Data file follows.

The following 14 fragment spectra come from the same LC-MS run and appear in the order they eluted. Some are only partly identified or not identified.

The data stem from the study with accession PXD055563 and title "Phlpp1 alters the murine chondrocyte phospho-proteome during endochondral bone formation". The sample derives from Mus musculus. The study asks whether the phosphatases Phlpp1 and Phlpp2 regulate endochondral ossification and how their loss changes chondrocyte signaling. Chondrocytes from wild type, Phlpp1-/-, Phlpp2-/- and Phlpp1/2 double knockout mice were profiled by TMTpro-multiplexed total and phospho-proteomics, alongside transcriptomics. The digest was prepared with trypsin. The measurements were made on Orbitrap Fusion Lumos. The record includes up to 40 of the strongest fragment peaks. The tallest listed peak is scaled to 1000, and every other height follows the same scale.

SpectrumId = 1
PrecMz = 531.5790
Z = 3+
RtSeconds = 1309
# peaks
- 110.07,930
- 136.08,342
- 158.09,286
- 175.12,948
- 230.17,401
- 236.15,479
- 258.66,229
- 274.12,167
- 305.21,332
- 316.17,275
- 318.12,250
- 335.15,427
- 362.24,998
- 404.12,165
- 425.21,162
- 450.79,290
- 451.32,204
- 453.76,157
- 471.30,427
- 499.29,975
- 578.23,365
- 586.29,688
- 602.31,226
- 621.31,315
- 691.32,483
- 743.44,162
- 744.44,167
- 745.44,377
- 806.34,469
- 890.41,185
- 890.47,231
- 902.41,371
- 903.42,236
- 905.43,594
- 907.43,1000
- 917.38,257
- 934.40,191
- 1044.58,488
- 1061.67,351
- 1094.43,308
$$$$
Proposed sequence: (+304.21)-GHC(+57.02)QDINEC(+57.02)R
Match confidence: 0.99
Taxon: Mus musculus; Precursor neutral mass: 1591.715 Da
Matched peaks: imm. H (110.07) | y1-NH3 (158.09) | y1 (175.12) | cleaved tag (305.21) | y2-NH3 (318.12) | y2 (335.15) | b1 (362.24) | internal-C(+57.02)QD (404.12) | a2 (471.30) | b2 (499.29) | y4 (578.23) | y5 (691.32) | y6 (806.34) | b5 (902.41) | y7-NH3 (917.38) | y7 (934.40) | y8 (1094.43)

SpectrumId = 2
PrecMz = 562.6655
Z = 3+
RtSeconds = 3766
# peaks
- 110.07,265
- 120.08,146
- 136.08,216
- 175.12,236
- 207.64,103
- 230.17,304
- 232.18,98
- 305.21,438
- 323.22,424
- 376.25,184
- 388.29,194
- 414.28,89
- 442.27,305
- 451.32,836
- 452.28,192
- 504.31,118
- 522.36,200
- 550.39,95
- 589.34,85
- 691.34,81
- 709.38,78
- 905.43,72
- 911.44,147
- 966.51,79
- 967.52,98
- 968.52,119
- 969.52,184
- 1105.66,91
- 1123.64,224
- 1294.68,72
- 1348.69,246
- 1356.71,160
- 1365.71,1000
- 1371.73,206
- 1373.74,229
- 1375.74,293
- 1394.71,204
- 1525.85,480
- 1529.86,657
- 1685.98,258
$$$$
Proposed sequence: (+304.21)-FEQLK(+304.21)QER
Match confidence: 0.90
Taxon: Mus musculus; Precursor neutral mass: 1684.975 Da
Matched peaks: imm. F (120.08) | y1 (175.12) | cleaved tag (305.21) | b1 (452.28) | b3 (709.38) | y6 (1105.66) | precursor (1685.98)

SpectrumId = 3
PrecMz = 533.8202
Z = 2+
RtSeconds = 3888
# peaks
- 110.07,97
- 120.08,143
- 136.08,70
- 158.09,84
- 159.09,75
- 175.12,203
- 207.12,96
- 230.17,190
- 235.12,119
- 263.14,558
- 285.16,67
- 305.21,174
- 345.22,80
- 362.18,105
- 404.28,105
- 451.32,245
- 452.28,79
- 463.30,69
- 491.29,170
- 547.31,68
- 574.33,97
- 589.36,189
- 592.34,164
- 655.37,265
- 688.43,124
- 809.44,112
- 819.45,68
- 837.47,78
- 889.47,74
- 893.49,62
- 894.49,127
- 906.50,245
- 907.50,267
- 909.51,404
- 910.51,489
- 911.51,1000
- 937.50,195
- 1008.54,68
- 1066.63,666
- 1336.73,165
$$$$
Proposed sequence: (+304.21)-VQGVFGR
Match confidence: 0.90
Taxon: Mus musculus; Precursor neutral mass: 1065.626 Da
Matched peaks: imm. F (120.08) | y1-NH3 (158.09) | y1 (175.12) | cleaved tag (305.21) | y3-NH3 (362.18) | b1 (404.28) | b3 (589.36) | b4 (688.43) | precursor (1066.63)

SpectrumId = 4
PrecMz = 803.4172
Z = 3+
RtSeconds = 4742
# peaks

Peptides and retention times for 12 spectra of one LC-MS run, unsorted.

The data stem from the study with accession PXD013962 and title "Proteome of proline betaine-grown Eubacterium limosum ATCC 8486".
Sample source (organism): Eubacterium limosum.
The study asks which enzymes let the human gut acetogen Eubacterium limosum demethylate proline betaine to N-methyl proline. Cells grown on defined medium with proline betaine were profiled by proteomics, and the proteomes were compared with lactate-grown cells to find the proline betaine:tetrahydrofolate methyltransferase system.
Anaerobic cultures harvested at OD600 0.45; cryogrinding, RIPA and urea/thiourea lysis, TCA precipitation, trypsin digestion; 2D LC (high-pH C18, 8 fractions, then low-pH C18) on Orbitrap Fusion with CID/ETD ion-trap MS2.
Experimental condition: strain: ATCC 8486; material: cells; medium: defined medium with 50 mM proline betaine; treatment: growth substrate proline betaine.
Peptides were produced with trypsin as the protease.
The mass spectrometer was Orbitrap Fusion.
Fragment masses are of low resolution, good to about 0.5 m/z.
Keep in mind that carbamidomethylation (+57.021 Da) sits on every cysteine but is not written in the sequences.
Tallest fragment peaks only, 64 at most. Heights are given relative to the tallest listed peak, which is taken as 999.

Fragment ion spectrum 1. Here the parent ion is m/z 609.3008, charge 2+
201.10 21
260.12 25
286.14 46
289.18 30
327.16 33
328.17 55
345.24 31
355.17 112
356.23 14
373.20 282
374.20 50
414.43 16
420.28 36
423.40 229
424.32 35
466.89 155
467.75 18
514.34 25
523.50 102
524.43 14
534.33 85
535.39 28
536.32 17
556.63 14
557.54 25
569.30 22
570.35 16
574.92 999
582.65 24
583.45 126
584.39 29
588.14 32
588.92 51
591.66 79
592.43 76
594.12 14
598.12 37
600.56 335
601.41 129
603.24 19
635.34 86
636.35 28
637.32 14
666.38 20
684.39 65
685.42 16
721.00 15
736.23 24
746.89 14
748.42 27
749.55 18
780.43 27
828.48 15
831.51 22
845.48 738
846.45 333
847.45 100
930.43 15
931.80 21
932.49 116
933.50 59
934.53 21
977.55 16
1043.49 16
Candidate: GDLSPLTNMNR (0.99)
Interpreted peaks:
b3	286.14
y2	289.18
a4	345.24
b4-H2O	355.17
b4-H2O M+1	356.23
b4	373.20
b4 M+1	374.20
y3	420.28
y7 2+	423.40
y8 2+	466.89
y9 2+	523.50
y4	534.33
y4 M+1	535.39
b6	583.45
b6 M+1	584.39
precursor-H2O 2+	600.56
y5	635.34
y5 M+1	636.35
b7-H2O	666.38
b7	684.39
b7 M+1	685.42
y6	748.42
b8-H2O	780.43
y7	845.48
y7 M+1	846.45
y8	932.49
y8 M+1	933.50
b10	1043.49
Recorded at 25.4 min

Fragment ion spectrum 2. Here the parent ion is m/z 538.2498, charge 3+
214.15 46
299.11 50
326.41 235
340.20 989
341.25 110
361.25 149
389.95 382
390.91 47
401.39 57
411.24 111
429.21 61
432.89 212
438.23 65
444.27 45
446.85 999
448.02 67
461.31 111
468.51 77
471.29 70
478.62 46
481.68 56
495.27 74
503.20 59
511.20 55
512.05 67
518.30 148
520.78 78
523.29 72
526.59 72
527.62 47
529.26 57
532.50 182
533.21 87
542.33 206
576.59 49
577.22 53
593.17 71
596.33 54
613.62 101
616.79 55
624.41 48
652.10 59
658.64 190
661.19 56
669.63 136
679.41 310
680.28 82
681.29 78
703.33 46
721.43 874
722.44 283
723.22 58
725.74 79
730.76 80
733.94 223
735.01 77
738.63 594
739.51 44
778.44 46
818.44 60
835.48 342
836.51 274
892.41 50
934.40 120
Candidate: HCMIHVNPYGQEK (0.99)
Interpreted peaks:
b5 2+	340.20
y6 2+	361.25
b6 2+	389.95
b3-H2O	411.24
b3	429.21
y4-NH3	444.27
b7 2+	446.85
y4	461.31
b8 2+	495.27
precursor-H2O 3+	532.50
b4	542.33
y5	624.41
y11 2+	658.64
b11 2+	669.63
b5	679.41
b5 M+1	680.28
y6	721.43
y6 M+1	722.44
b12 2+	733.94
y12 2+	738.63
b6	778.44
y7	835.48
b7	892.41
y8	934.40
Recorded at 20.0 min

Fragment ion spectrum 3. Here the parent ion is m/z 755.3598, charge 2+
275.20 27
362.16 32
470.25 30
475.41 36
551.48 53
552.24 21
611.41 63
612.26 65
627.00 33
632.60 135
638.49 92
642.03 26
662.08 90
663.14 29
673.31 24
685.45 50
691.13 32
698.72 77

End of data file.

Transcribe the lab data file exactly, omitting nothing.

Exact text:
The following 14 fragment spectra come from the same LC-MS run and appear in the order they eluted. Some are only partly identified or not identified.

The data stem from the study with accession PXD055563 and title "Phlpp1 alters the murine chondrocyte phospho-proteome during endochondral bone formation". The sample derives from Mus musculus. The study asks whether the phosphatases Phlpp1 and Phlpp2 regulate endochondral ossification and how their loss changes chondrocyte signaling. Chondrocytes from wild type, Phlpp1-/-, Phlpp2-/- and Phlpp1/2 double knockout mice were profiled by TMTpro-multiplexed total and phospho-proteomics, alongside transcriptomics. The digest was prepared with trypsin. The measurements were made on Orbitrap Fusion Lumos. The record includes up to 40 of the strongest fragment peaks. The tallest listed peak is scaled to 1000, and every other height follows the same scale.

SpectrumId = 1
PrecMz = 531.5790
Z = 3+
RtSeconds = 1309
# peaks
- 110.07,930
- 136.08,342
- 158.09,286
- 175.12,948
- 230.17,401
- 236.15,479
- 258.66,229
- 274.12,167
- 305.21,332
- 316.17,275
- 318.12,250
- 335.15,427
- 362.24,998
- 404.12,165
- 425.21,162
- 450.79,290
- 451.32,204
- 453.76,157
- 471.30,427
- 499.29,975
- 578.23,365
- 586.29,688
- 602.31,226
- 621.31,315
- 691.32,483
- 743.44,162
- 744.44,167
- 745.44,377
- 806.34,469
- 890.41,185
- 890.47,231
- 902.41,371
- 903.42,236
- 905.43,594
- 907.43,1000
- 917.38,257
- 934.40,191
- 1044.58,488
- 1061.67,351
- 1094.43,308
$$$$
Proposed sequence: (+304.21)-GHC(+57.02)QDINEC(+57.02)R
Match confidence: 0.99
Taxon: Mus musculus; Precursor neutral mass: 1591.715 Da
Matched peaks: imm. H (110.07) | y1-NH3 (158.09) | y1 (175.12) | cleaved tag (305.21) | y2-NH3 (318.12) | y2 (335.15) | b1 (362.24) | internal-C(+57.02)QD (404.12) | a2 (471.30) | b2 (499.29) | y4 (578.23) | y5 (691.32) | y6 (806.34) | b5 (902.41) | y7-NH3 (917.38) | y7 (934.40) | y8 (1094.43)

SpectrumId = 2
PrecMz = 562.6655
Z = 3+
RtSeconds = 3766
# peaks
- 110.07,265
- 120.08,146
- 136.08,216
- 175.12,236
- 207.64,103
- 230.17,304
- 232.18,98
- 305.21,438
- 323.22,424
- 376.25,184
- 388.29,194
- 414.28,89
- 442.27,305
- 451.32,836
- 452.28,192
- 504.31,118
- 522.36,200
- 550.39,95
- 589.34,85
- 691.34,81
- 709.38,78
- 905.43,72
- 911.44,147
- 966.51,79
- 967.52,98
- 968.52,119
- 969.52,184
- 1105.66,91
- 1123.64,224
- 1294.68,72
- 1348.69,246
- 1356.71,160
- 1365.71,1000
- 1371.73,206
- 1373.74,229
- 1375.74,293
- 1394.71,204
- 1525.85,480
- 1529.86,657
- 1685.98,258
$$$$
Proposed sequence: (+304.21)-FEQLK(+304.21)QER
Match confidence: 0.90
Taxon: Mus musculus; Precursor neutral mass: 1684.975 Da
Matched peaks: imm. F (120.08) | y1 (175.12) | cleaved tag (305.21) | b1 (452.28) | b3 (709.38) | y6 (1105.66) | precursor (1685.98)

SpectrumId = 3
PrecMz = 533.8202
Z = 2+
RtSeconds = 3888
# peaks
- 110.07,97
- 120.08,143
- 136.08,70
- 158.09,84
- 159.09,75
- 175.12,203
- 207.12,96
- 230.17,190
- 235.12,119
- 263.14,558
- 285.16,67
- 305.21,174
- 345.22,80
- 362.18,105
- 404.28,105
- 451.32,245
- 452.28,79
- 463.30,69
- 491.29,170
- 547.31,68
- 574.33,97
- 589.36,189
- 592.34,164
- 655.37,265
- 688.43,124
- 809.44,112
- 819.45,68
- 837.47,78
- 889.47,74
- 893.49,62
- 894.49,127
- 906.50,245
- 907.50,267
- 909.51,404
- 910.51,489
- 911.51,1000
- 937.50,195
- 1008.54,68
- 1066.63,666
- 1336.73,165
$$$$
Proposed sequence: (+304.21)-VQGVFGR
Match confidence: 0.90
Taxon: Mus musculus; Precursor neutral mass: 1065.626 Da
Matched peaks: imm. F (120.08) | y1-NH3 (158.09) | y1 (175.12) | cleaved tag (305.21) | y3-NH3 (362.18) | b1 (404.28) | b3 (589.36) | b4 (688.43) | precursor (1066.63)

SpectrumId = 4
PrecMz = 803.4172
Z = 3+
RtSeconds = 4742
# peaks

Peptides and retention times for 12 spectra of one LC-MS run, unsorted.

The data stem from the study with accession PXD013962 and title "Proteome of proline betaine-grown Eubacterium limosum ATCC 8486".
Sample source (organism): Eubacterium limosum.
The study asks which enzymes let the human gut acetogen Eubacterium limosum demethylate proline betaine to N-methyl proline. Cells grown on defined medium with proline betaine were profiled by proteomics, and the proteomes were compared with lactate-grown cells to find the proline betaine:tetrahydrofolate methyltransferase system.
Anaerobic cultures harvested at OD600 0.45; cryogrinding, RIPA and urea/thiourea lysis, TCA precipitation, trypsin digestion; 2D LC (high-pH C18, 8 fractions, then low-pH C18) on Orbitrap Fusion with CID/ETD ion-trap MS2.
Experimental condition: strain: ATCC 8486; material: cells; medium: defined medium with 50 mM proline betaine; treatment: growth substrate proline betaine.
Peptides were produced with trypsin as the protease.
The mass spectrometer was Orbitrap Fusion.
Fragment masses are of low resolution, good to about 0.5 m/z.
Keep in mind that carbamidomethylation (+57.021 Da) sits on every cysteine but is not written in the sequences.
Tallest fragment peaks only, 64 at most. Heights are given relative to the tallest listed peak, which is taken as 999.

Fragment ion spectrum 1. Here the parent ion is m/z 609.3008, charge 2+
201.10 21
260.12 25
286.14 46
289.18 30
327.16 33
328.17 55
345.24 31
355.17 112
356.23 14
373.20 282
374.20 50
414.43 16
420.28 36
423.40 229
424.32 35
466.89 155
467.75 18
514.34 25
523.50 102
524.43 14
534.33 85
535.39 28
536.32 17
556.63 14
557.54 25
569.30 22
570.35 16
574.92 999
582.65 24
583.45 126
584.39 29
588.14 32
588.92 51
591.66 79
592.43 76
594.12 14
598.12 37
600.56 335
601.41 129
603.24 19
635.34 86
636.35 28
637.32 14
666.38 20
684.39 65
685.42 16
721.00 15
736.23 24
746.89 14
748.42 27
749.55 18
780.43 27
828.48 15
831.51 22
845.48 738
846.45 333
847.45 100
930.43 15
931.80 21
932.49 116
933.50 59
934.53 21
977.55 16
1043.49 16
Candidate: GDLSPLTNMNR (0.99)
Interpreted peaks:
b3	286.14
y2	289.18
a4	345.24
b4-H2O	355.17
b4-H2O M+1	356.23
b4	373.20
b4 M+1	374.20
y3	420.28
y7 2+	423.40
y8 2+	466.89
y9 2+	523.50
y4	534.33
y4 M+1	535.39
b6	583.45
b6 M+1	584.39
precursor-H2O 2+	600.56
y5	635.34
y5 M+1	636.35
b7-H2O	666.38
b7	684.39
b7 M+1	685.42
y6	748.42
b8-H2O	780.43
y7	845.48
y7 M+1	846.45
y8	932.49
y8 M+1	933.50
b10	1043.49
Recorded at 25.4 min

Fragment ion spectrum 2. Here the parent ion is m/z 538.2498, charge 3+
214.15 46
299.11 50
326.41 235
340.20 989
341.25 110
361.25 149
389.95 382
390.91 47
401.39 57
411.24 111
429.21 61
432.89 212
438.23 65
444.27 45
446.85 999
448.02 67
461.31 111
468.51 77
471.29 70
478.62 46
481.68 56
495.27 74
503.20 59
511.20 55
512.05 67
518.30 148
520.78 78
523.29 72
526.59 72
527.62 47
529.26 57
532.50 182
533.21 87
542.33 206
576.59 49
577.22 53
593.17 71
596.33 54
613.62 101
616.79 55
624.41 48
652.10 59
658.64 190
661.19 56
669.63 136
679.41 310
680.28 82
681.29 78
703.33 46
721.43 874
722.44 283
723.22 58
725.74 79
730.76 80
733.94 223
735.01 77
738.63 594
739.51 44
778.44 46
818.44 60
835.48 342
836.51 274
892.41 50
934.40 120
Candidate: HCMIHVNPYGQEK (0.99)
Interpreted peaks:
b5 2+	340.20
y6 2+	361.25
b6 2+	389.95
b3-H2O	411.24
b3	429.21
y4-NH3	444.27
b7 2+	446.85
y4	461.31
b8 2+	495.27
precursor-H2O 3+	532.50
b4	542.33
y5	624.41
y11 2+	658.64
b11 2+	669.63
b5	679.41
b5 M+1	680.28
y6	721.43
y6 M+1	722.44
b12 2+	733.94
y12 2+	738.63
b6	778.44
y7	835.48
b7	892.41
y8	934.40
Recorded at 20.0 min

Fragment ion spectrum 3. Here the parent ion is m/z 755.3598, charge 2+
275.20 27
362.16 32
470.25 30
475.41 36
551.48 53
552.24 21
611.41 63
612.26 65
627.00 33
632.60 135
638.49 92
642.03 26
662.08 90
663.14 29
673.31 24
685.45 50
691.13 32
698.72 77